Presidential terms: March 4, 1885 – March 4, 1889,
& March 4, 1893 – March 4, 1897
In 1885, Grover Cleveland became the twenty–second President of the United States. He was the first Democratic President seen in the White House for twenty–four years. Even some Republicans voted for him in preference to Blaine, their own candidate, because they knew he would uphold the civil–service reform.
Cleveland, the son of a minister, was left alone at sixteen, without any money at all. But he was strong and very ambitious, and studied so hard in his leisure moments that he became a successful lawyer.
He practiced in Buffalo, took an interest in politics, and after being governor of New York, became President of the United States. Shortly after his inauguration, people were greatly interested to hear that he was engaged to a young lady noted for her charming manners and kind heart. Their marriage took place in the Blue Room, in the White House, and although there had been eight weddings there before, this one was considered the grandest of all, because the President himself was the bridegroom. When he and Mrs. Cleveland came home from their wedding trip, the bride was “the first lady of the land,” and soon won the hearts of all who saw her.
The year after Cleveland’s inauguration is known as “Strike Year,” because many laboring men, who had joined a union called the “Knights of Labor,” refused to work unless they received more pay and had shorter hours. Although the strike began in New York, it soon spread all over the country, north and south.
In some places, the men grew so excited that there were riots, and the troops had to be called out to suppress them. The worst disturbance of all, however, was at Chicago, where some anarchists—men who wanted to overthrow all the laws—not only excited the people, but threw a dynamite bomb when the police came to scatter them.
Several men were killed and wounded, and as pistol shots were heard in the mob, the police had to resort to force. Many of the strikers were killed, and others were seized, tried, and punished. But when the Chicago workmen found out later that their ringleaders were foreigners who wanted to upset all laws, they ceased to listen to them.
The strikes were hardly ended when a terrible earthquake occurred, which extended from Florida to Cape Cod (1886). At Charleston the earth heaved so violently that tall buildings were shaken down like toy houses. Many people were crushed in the ruins, while the rest fled for their lives to the open fields and squares, where they knelt in prayer while the earth shook beneath them.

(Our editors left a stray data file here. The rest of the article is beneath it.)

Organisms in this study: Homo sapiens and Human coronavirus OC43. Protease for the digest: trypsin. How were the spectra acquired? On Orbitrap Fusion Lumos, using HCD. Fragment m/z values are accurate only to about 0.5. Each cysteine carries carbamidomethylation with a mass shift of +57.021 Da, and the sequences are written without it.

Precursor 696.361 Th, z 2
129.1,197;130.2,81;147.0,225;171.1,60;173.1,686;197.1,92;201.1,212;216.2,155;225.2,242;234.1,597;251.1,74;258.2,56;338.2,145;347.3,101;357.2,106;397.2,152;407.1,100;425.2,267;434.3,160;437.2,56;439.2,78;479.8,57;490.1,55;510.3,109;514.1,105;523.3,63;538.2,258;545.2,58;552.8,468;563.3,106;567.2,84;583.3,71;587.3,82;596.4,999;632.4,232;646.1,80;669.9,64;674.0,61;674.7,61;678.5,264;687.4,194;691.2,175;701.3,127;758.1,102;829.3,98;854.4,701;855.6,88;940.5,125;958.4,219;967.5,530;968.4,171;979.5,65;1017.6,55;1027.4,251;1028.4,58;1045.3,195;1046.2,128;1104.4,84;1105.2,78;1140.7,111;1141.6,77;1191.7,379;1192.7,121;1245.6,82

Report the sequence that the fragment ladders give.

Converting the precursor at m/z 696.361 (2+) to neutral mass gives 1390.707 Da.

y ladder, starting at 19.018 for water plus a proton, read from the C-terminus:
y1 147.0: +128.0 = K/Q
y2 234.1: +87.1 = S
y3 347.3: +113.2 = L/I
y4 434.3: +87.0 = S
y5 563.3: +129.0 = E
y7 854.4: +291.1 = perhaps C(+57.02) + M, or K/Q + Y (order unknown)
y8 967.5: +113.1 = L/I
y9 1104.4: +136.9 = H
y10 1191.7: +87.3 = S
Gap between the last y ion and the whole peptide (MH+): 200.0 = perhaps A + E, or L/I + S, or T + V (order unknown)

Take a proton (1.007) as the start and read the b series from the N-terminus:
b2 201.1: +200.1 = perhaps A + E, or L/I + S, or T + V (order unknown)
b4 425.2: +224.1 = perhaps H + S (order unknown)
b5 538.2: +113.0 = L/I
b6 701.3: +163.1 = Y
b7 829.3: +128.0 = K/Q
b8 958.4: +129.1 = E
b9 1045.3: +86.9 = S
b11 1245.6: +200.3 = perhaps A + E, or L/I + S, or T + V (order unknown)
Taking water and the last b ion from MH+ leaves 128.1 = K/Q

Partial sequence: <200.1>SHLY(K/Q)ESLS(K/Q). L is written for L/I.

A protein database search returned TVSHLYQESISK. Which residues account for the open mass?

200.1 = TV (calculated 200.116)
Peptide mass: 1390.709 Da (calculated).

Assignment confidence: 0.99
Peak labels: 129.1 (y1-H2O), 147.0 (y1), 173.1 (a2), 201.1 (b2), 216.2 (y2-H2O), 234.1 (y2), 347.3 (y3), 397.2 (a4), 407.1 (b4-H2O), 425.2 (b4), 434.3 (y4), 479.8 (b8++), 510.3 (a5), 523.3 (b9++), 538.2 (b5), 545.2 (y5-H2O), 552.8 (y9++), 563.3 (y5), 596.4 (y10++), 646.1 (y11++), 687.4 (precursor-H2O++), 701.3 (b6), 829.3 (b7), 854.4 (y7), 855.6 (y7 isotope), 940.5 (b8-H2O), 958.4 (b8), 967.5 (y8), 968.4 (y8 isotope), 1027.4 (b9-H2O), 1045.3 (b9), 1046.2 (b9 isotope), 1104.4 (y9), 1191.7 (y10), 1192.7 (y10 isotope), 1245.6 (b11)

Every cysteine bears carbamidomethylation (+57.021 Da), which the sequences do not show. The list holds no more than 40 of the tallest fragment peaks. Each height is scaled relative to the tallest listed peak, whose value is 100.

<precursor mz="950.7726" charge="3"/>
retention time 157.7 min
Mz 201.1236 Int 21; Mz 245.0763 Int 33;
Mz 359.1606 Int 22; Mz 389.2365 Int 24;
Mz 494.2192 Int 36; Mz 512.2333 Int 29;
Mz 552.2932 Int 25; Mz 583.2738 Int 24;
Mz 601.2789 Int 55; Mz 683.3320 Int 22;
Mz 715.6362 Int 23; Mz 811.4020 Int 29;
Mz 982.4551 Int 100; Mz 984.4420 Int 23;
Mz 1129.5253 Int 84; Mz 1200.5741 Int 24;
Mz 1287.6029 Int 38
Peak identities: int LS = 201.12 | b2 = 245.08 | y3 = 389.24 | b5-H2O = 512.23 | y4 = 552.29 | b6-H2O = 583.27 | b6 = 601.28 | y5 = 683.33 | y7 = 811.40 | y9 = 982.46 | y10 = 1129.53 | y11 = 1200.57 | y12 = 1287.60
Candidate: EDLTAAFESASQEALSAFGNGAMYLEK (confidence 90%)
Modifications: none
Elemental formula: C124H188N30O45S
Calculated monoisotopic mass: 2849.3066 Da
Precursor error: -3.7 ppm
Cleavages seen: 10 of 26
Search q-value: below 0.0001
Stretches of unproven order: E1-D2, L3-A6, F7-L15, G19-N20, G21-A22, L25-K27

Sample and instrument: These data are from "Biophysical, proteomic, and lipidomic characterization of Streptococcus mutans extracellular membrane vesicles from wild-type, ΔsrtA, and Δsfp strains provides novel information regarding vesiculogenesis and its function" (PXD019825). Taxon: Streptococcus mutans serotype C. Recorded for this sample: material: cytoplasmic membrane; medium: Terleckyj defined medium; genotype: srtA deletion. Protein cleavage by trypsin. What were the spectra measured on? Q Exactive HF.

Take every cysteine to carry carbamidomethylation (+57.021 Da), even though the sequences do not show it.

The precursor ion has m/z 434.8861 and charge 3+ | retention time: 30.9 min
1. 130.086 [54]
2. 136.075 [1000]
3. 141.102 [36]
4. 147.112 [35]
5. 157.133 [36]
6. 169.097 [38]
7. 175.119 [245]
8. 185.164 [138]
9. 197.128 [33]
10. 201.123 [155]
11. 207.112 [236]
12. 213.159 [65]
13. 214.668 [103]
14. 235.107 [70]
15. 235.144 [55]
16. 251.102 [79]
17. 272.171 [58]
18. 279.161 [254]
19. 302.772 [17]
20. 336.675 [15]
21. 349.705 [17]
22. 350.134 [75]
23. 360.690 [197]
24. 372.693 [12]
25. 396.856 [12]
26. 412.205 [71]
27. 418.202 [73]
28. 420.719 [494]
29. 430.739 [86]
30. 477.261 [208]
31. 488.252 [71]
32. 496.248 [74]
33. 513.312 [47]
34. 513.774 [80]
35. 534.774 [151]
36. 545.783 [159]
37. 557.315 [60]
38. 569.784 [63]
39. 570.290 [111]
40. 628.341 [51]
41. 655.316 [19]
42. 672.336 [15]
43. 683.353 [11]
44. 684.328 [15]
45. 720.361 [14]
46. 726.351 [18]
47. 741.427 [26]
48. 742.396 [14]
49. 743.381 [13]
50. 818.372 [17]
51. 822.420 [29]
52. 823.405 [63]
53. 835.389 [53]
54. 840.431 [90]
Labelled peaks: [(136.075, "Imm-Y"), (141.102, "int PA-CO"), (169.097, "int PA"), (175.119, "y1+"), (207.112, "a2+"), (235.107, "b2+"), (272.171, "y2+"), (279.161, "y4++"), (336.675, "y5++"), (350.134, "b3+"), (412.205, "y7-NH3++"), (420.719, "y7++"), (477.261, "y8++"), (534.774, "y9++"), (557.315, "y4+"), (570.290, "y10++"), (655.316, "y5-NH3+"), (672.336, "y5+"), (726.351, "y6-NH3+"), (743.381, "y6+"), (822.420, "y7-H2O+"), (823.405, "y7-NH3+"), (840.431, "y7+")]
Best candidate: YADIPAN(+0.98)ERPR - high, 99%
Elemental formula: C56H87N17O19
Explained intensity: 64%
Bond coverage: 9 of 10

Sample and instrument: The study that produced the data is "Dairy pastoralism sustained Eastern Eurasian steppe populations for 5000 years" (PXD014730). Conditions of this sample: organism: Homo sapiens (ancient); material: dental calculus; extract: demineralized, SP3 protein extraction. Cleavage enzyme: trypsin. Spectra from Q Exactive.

There were several distinct shocks, and when all was over, many of the buildings in the city lay in ruins. All hearts were touched by the news of this calamity, and as soon as telegraph wires were up again, and trains could run into the city, help was sent from all parts of the country. While Cleveland was President, our nation received, as a present from France, Bartholdi’s statue of “Liberty Enlightening the World.” It is one of the largest statues ever made, and represents a woman holding aloft a lighted torch. The torch is more than three hundred feet above the water. It is reached by a staircase built inside of the statue.
Sent over from France in sections, this statue was set up on Bedloes Island, in New York Bay, where a pedestal was prepared for it. Many people now go out to see this wonderful statue, and, after climbing up the stairs, stand near the windows set all around the statue’s crown, and watch the ships pass to and fro in the harbor.
Among the laws passed during Cleveland’s rule is one forbidding the Chinese emigrants to come into our country. Laws had already been made to stop their coming over in large numbers, but they were not well kept. The Americans did not want any Chinamen in the country, because those who came over here merely wanted to earn as much money as they could to carry back to China. They did not try to learn English, would not wear ordinary clothes, and had no wish ever to become American citizens. Besides, they worked for such small wages that they took work away from Americans. Most of them knew nothing of American laws or Christian religion, so they were greatly disliked, and one California politician hated them so that he began and ended every one of his speeches with the words: “The Chinese must go.”
It was while Cleveland was President that Congress began to carry out the plan made by Secretary Whitney of the navy. He said that our ships had long been out of date, and that we ought to have a better navy. Since then many fine war ships have been built, and we now have a fleet of some of the strongest war vessels in the world.
Another important engineering event took place while Cleveland was President. This was the blasting of a great rock which had caused many a shipwreck in the part of the East River, in New York city, called Hell Gate. Engineer Newton tunneled this rock, and arranged dynamite and electric wires in such a clever way that when his baby daughter touched an electric button, the whole rock was blown to pieces. This made the passage safe for ships of all kinds, and put an end to sad accidents on that spot.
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